What are the Most Common Cyber-Attacks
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What are the Most Common Cyber-Attacks

What are the Most Common Cyber-Attacks

In 2016, British firms were subjected to an average of almost 230,000 cyber- attacks according to the ISP Beaming. What are the most common cyber- attacks, how could a hacker cost you your business and how can you protect it? Plan Insurance explains.

A cyber-attack can have disastrous consequences, particularly for Small and Medium Enterprises (SMEs). A recent study from the US National Cyber Security Alliance found that 60% of small businesses that suffer a cyber-attack are out of business within six months.

Commercial vehicles are getting more complex and more connected, which makes them more vulnerable to cyber- attacks. If your fleet management system isn’t secure enough, or if a telematics control unit isn’t protected properly, hackers could gain access to your system and your data.

What are the most common cyber-attacks?

■ Email hacking/phishing – if someone in your company clicks on or replies to one of these, they may activate Trojan horse software which will operate on their web browser. Mirroring the key strokes of the user,the malware will inform the hackers of passwords being typed in. This method has been used to illegally withdraw significant amounts from online bank accounts. In many cases, the financial institutions in question have not accepted liability.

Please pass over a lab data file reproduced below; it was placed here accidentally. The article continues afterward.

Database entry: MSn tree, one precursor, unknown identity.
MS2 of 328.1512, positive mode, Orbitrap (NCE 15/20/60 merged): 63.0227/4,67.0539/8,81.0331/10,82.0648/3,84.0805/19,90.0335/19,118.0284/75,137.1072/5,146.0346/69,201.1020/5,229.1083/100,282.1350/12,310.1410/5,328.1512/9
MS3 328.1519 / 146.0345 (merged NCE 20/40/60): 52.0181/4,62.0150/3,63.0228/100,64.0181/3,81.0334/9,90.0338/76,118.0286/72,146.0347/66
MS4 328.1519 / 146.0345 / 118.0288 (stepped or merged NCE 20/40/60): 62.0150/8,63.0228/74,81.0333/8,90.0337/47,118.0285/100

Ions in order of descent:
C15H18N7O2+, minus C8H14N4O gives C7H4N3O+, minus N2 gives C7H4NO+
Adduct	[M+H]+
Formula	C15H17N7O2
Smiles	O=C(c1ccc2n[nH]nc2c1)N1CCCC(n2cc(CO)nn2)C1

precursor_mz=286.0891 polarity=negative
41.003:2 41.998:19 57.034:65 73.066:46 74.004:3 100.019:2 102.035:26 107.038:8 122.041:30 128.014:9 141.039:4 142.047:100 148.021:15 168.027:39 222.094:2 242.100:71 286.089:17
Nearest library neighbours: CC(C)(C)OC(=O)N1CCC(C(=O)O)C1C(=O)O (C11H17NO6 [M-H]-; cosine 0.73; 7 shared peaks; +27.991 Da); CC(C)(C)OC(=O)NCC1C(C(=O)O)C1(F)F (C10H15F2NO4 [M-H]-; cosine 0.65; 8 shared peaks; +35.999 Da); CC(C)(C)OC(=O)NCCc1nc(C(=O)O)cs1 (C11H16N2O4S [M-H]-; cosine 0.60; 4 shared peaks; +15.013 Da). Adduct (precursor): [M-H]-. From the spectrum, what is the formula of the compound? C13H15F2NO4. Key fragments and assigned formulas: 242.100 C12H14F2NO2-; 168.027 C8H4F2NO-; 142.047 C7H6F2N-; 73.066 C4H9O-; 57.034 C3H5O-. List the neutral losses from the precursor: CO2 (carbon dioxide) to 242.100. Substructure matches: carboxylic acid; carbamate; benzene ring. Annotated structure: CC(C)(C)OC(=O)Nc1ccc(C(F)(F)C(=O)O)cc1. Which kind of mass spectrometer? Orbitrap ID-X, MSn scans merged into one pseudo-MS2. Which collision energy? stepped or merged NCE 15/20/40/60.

■ Email cloaking – an email is sent appearing to be from one of your employees requesting payment for an invoice which appears legit. The money is sent to the hackers account…

■ Ransomware/virus – like the ones who targeted the NHS recently, criminals working on the dark web have built sophisticated businesses with the sole aim of gaining control of companies’ technology networks and systems. They then send demands for payment in exchange for returning the status quo.

■ Password theft/breach – this enables sensitive data to be accessed and released. A disgruntled employee at the supermarket, Morrisons, did just this in 2015, costing the firm over £2 million.

■ Connected vehicles and the ‘Internet of Things’ – this threat is particularly real to the automotive industry. Connected vehicles are, in essence, computers on wheels. They hold a tremendous amount of data and connect to multiple systems via telematics, the fleet management system or diagnostic port. Hackers can access the on-board system to infect your network. And vice versa…

How could cyber-crime cost you?

■ ACV workshop owner – updating commercial vehicle software and plugging-in diagnostic equipment in your clients’ vehicles.

■ A commercial fleet manager – sending out reminders to your clients that their vehicles require their periodic inspection.

In each of these cases, you handle data. In May 2018, the government will implement the General Data Protection Regulation (GDPR), a new regulation which will impose more severe penalties for non- compliance and data protection breaches. The most serious violations could result in fines of up to £15.8 million or 4% of the turnover – whichever is greater.

How can you protect your business?

You should review your passwords protocol, firewalls/email quarantining process and ensure you are doing regular systems back-up. Also, ensure vehicle software is up-to-date and be extremely careful when modifying it, or when connecting third- party devices to the OBD port of a vehicle.

More information is available on the National Cyber Security Centre website, at www.ncsc.gov.uk. Cyber insurance can help protect your business in the event o fa data breach or a cyber-attack. You may also want the benefit of PR advice to minimise the impact on your firm’s reputation. The cost of this can also be included in your policy.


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